Foreign Vice-Minister Vytautas Leškevičius, who represented Lithuania in Brussels on Tuesday, emphasized that the perspective of membership talks was the main drive for reforms.
Lithuania's relations with Serbia have been tense lately due to diplomatic clashes.
"If we were to rush with setting the date for the start of negotiations, we would forestall the evaluation of the reforms," Leškevičius said in a press release.
In his words, "it is in the interest of the whole EU to assess Serbia in an objective manner by the actual progress of reforms, not the promises it has made."
Some EU countries have called upon the EU to set a specific date in sign of appreciation of the progress made in the talks between Kosovo and Serbia, which has refused to recognize the former's independence.
According to the press release, the Lithuanian diplomat acknowledged a certain degree of progress made in the Belgrade-Pristina dialogue over the past months but said that the most complicated issues were yet to be addressed. He referred to business environment, superiority of law, and counter-corruption efforts.
"Before taking on new commitments, we must be certain that Serbia is willing to support EU accession aspirations with irreversible reforms under all membership criteria, including superiority of law, counter-corruption efforts, and business environment," Leškevičius said.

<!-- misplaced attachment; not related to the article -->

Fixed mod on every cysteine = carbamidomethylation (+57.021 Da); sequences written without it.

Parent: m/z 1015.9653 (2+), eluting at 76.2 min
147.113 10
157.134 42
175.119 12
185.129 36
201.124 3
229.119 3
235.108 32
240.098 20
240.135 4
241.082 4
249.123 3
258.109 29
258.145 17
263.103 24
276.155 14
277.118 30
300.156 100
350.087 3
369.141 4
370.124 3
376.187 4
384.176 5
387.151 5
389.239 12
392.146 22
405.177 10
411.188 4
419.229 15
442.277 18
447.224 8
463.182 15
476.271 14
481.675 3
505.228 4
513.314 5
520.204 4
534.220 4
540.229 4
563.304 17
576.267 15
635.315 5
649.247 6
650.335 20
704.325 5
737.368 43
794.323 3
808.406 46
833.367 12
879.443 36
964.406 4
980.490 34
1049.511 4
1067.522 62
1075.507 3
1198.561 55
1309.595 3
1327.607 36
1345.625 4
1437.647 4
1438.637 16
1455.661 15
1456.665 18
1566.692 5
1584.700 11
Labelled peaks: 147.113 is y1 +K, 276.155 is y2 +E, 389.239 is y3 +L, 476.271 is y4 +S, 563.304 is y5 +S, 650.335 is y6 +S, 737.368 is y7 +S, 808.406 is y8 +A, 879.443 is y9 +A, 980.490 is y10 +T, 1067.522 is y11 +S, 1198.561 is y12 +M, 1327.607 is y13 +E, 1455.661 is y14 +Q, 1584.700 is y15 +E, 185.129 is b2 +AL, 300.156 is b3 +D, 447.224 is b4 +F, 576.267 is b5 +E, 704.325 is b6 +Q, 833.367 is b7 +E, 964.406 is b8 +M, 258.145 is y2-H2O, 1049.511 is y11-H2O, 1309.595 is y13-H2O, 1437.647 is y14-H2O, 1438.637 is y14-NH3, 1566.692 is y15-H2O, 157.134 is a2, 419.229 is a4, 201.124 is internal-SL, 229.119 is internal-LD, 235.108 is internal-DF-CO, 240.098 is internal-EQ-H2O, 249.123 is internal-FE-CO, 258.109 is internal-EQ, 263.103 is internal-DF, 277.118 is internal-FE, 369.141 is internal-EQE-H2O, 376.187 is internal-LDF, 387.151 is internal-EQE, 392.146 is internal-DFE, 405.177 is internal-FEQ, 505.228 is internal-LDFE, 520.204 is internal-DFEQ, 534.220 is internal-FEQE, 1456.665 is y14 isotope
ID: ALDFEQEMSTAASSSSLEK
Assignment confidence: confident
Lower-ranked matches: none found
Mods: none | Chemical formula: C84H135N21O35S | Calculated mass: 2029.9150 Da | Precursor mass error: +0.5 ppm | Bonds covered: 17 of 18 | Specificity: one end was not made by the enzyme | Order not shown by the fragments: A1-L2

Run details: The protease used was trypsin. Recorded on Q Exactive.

According to information available to BNS, other countries opposing the specific date were Germany, the Netherlands, and Romania.
Lithuanian officials have repeatedly said they were not happy with the Serbian treatment of Lithuanian investors. Lithuanian representatives have said that Alita, Arvi, and Sanitex were the largest Lithuanian investors in Serbia until their contracts were announced invalid.
A Lithuanian diplomat said on Tuesday that, although Belgrade has shown signs of readiness to improve the business climate, they still had to be ascertained.
Lithuania and Serbia have lately had tense diplomatic relations, as well. Earlier this year, Lithuania resented what it said was Serbia's unexpected proposition of a candidate for president of the United Nations (UN) General Assembly. The Serbian candidate triumphed over the Lithuanian nominee Dalius Čekuolis. The Serbian nomination was publicly supported by Russia.